I come from an acting family, and we were taught to believe that the arts were essential to making whole human beings. We know that if you support the arts in public schools, kids stay in school for the orchestra, band, chorus, debate club and all those things called the humanities. The things that make you a human being. Without the humanities you’re just a worker, an automaton. I’m not surprised this administration is doing this. But I don’t quite know, after 50 years of being in this business, how to affect it very effectively. Until we, as a society, wake up to the fact that we can make amazing, wonderful art with a little support. To this we look to the English, the French and other Western cultures that seem to treat the arts with a little more respect.
JS: I’m glad you brought this up because in the film there is a sense of Robert Altman-esque community. We meet many characters who could each warrant their own movie, but there is also a sense of belonging to something larger. A reminder of personal rights but also our obligation to others, which is something we sometimes forget about.
TD: I think we forget it regularly and I think if you say the word “community” or “communal,” you immediately are red. Let’s cut right to the chase: anything that seems to be of mutual benefit is immediately suspect as something communistic and not American, and that’s a really distorted view of how life works. I love me some Patrick because in the movies he’s trying to celebrate the theater — and the old theater, the ancients. I can say one of the best times I’ve ever had as an actress in the course of my doing this for a living, was doing the Agamemnon at the wonderful theater they built across the street from the Getty Museum in Los Angeles. The ocean is on one side, the city is on the other, and the experience was extraordinary because we were playing under the stars — real ones, not celebrities — and the actual stars were looking down at us and they were laughing, saying “Look at these silly damn humans. They’re still telling the same story after 2,500 years ’cause they still don’t get it.” We’re always trying to tell the same old story, aren’t we cute? So when I get two movie scripts about people doing the Greeks, I was charmed and sold on this crazy idea that we could make two completely full movies with musical numbers in 28 days or whatever it was, with a cast of more than 100 people. Patrick’s a magician.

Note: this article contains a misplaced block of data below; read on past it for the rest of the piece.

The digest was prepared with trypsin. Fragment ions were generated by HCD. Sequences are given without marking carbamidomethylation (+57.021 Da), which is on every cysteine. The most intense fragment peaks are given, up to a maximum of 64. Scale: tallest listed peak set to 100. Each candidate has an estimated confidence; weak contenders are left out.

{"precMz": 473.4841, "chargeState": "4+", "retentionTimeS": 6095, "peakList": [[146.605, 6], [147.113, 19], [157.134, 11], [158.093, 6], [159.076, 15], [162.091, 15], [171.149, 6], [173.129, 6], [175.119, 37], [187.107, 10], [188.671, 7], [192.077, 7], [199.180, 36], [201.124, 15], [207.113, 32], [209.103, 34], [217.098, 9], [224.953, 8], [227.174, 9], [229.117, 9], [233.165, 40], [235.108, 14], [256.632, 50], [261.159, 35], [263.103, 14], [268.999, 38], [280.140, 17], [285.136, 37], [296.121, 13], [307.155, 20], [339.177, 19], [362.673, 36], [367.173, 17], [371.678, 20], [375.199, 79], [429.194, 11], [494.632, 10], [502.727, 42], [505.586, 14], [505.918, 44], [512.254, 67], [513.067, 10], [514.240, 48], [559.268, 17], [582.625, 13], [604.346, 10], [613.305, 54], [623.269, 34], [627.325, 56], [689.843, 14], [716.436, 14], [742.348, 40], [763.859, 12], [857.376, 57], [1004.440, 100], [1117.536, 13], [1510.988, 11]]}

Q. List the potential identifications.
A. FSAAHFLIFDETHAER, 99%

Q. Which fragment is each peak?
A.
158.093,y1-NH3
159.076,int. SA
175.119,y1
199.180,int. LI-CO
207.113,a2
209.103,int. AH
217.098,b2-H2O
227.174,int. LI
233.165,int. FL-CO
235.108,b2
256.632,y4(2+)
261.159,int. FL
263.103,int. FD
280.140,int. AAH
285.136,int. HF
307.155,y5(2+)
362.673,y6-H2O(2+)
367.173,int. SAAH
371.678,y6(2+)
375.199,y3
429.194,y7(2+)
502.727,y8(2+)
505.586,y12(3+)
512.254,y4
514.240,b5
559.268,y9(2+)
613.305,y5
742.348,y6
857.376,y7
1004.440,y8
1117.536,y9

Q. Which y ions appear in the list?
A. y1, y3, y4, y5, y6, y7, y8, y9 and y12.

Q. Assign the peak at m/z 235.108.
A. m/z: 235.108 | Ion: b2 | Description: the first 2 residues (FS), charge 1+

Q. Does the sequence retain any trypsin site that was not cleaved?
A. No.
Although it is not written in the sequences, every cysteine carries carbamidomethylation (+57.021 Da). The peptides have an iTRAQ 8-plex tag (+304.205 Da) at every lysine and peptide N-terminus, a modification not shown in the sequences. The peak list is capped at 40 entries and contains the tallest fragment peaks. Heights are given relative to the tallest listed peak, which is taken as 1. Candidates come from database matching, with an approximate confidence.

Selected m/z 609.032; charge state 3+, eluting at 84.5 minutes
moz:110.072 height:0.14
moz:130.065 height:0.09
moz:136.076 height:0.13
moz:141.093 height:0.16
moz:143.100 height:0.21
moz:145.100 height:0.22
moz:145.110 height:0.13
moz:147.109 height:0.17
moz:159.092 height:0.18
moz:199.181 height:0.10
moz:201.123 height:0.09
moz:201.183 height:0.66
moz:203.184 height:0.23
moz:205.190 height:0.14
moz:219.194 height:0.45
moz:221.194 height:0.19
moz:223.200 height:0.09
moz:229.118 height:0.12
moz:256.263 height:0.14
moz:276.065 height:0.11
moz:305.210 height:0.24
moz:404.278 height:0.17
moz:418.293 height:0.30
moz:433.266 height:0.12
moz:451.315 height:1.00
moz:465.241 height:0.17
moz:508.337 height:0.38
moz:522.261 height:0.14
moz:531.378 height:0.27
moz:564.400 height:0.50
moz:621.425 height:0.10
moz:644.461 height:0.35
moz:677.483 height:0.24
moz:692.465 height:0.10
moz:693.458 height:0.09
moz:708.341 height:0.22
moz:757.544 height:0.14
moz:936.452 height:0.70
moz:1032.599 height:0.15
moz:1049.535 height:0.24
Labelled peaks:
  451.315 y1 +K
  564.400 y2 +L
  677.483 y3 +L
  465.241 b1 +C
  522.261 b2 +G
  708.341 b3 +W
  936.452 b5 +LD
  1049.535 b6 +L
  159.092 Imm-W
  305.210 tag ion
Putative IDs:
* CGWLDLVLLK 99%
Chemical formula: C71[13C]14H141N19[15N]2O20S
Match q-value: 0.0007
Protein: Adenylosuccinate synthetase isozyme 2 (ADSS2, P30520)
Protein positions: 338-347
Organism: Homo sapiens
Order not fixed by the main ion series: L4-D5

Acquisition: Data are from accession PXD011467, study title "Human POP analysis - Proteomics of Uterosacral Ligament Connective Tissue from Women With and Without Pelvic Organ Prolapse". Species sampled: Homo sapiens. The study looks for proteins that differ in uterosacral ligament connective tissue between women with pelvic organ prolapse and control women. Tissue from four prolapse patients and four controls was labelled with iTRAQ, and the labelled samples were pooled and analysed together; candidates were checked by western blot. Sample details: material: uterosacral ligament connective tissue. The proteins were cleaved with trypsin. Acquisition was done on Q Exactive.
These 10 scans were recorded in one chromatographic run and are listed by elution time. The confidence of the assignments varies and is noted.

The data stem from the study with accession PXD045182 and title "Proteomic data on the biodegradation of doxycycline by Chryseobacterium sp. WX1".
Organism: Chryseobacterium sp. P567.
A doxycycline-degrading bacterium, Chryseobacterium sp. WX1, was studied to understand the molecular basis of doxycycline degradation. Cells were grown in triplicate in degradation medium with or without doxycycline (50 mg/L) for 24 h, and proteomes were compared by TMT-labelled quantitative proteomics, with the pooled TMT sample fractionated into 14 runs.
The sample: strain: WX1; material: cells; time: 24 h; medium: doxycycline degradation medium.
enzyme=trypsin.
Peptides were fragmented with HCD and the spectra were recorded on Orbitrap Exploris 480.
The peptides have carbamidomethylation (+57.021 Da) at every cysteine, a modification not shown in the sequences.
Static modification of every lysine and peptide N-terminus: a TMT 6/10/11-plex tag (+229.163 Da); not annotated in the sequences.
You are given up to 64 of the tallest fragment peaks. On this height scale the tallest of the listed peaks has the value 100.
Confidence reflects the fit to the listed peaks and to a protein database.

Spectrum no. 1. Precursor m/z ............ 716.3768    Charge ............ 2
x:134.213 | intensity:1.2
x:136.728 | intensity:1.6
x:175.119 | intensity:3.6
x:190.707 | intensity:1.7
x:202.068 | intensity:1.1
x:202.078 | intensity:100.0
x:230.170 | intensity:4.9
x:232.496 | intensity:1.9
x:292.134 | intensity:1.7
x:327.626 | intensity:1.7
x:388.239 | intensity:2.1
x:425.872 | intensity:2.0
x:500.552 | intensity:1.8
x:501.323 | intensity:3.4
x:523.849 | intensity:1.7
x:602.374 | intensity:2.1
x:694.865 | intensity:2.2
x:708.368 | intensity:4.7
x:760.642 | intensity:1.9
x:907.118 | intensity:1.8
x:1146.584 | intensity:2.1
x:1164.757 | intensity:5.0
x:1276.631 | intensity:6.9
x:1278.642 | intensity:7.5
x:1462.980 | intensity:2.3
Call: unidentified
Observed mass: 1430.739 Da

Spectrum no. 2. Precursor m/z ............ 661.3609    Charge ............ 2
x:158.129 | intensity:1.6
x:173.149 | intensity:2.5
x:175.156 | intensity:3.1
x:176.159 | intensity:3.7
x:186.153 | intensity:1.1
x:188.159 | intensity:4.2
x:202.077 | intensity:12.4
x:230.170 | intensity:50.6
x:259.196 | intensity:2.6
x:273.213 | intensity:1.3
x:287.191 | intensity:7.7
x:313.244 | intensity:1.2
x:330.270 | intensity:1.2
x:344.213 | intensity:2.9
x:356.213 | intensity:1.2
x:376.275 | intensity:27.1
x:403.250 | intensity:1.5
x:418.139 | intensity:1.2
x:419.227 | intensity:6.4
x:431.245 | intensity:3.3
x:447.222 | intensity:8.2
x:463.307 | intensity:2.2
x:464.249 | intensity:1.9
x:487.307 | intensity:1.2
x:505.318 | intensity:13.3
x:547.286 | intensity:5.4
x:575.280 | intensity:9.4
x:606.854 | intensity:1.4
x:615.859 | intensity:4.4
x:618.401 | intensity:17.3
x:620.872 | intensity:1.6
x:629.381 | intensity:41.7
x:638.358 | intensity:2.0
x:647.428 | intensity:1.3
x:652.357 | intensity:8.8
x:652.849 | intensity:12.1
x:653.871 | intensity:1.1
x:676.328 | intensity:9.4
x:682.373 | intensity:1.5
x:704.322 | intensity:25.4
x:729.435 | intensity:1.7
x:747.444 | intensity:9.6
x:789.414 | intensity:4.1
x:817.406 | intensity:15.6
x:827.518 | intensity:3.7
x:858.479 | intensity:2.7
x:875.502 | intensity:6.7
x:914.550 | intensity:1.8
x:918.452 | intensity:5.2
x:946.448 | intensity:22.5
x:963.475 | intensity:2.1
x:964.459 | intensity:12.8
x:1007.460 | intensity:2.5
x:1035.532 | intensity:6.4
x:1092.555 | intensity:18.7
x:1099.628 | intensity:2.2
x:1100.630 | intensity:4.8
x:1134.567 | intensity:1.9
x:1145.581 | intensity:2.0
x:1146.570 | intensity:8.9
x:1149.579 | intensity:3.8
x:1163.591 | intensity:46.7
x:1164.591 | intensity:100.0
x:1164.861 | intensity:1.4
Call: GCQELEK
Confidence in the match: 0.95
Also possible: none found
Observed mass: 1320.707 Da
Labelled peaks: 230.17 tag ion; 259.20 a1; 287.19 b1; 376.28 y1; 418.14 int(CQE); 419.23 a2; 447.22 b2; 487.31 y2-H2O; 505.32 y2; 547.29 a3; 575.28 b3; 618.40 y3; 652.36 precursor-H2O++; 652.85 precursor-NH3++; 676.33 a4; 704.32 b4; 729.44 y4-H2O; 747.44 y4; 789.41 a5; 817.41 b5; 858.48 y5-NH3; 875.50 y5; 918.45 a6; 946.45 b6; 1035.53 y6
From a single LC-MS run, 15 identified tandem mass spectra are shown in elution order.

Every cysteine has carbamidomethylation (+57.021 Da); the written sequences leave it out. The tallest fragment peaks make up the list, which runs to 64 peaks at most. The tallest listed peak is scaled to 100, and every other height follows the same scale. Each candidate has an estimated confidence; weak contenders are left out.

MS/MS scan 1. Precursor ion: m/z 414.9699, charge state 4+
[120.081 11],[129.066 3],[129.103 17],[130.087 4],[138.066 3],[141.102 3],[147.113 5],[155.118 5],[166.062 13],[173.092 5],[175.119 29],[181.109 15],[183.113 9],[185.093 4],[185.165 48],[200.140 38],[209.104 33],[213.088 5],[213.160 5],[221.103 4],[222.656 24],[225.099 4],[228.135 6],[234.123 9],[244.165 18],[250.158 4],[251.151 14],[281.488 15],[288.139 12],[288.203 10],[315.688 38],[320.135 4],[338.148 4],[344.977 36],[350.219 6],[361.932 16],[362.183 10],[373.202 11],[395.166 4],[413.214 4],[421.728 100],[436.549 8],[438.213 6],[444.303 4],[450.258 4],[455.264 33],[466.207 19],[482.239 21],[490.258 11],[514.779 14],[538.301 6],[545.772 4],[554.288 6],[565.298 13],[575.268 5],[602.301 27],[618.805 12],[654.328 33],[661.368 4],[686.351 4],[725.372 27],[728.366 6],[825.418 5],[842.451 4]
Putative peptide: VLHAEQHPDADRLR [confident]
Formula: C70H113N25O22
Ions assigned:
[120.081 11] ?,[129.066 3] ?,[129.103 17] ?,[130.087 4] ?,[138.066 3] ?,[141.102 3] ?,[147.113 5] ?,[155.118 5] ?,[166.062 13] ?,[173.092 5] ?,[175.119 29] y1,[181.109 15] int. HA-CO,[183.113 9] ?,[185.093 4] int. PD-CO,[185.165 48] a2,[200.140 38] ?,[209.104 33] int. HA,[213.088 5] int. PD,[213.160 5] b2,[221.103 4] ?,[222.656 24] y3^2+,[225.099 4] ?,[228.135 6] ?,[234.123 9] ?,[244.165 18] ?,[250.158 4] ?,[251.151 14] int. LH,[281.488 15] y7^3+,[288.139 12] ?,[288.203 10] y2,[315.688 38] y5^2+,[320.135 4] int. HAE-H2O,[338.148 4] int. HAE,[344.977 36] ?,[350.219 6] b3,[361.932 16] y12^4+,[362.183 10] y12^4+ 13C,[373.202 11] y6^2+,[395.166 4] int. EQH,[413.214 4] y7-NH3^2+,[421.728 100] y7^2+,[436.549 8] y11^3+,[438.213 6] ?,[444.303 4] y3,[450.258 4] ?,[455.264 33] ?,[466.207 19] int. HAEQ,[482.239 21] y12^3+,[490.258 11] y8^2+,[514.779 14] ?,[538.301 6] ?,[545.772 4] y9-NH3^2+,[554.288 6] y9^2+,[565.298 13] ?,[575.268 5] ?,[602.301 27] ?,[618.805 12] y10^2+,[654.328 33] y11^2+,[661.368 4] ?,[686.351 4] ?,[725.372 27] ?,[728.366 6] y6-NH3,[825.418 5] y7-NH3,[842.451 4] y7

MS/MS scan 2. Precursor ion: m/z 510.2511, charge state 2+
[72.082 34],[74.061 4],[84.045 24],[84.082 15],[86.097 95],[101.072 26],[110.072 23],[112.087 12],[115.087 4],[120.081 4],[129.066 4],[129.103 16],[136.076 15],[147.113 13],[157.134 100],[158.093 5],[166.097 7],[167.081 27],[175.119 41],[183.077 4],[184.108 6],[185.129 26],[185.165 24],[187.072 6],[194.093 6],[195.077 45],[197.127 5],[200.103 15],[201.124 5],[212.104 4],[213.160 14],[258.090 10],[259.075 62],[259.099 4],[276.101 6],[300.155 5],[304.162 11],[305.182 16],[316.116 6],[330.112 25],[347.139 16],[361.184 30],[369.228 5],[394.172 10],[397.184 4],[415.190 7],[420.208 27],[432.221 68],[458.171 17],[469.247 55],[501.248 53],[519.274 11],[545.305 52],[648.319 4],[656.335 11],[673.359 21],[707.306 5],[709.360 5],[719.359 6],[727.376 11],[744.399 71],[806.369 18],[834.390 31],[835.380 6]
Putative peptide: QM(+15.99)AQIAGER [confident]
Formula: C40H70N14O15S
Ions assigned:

JS: In many ways, you’re also a magician. For example, you have such remarkable chemistry with Elisabeth Henry, who plays your partner. How did the two of you prepare to play women who have been together for so long?
TD: I think force of will. That’s the job: “Hello, good morning, you’re my wife, or my lover, or my dad” — that’s the thing that makes people think actors are phony. They have to instantly commit to be in abiding relationships because it’s the job requirement. Elisabeth is also a lovely lady. She had done quite a lot of work in her community life, but she’d never done a movie before. I told her we’d be fine, and we’d have each other’s backs.
JS: You’re also in the new Coen brothers’ movie The Ballad of Buster Scruggs. I was so delighted to see you appear in the last segment!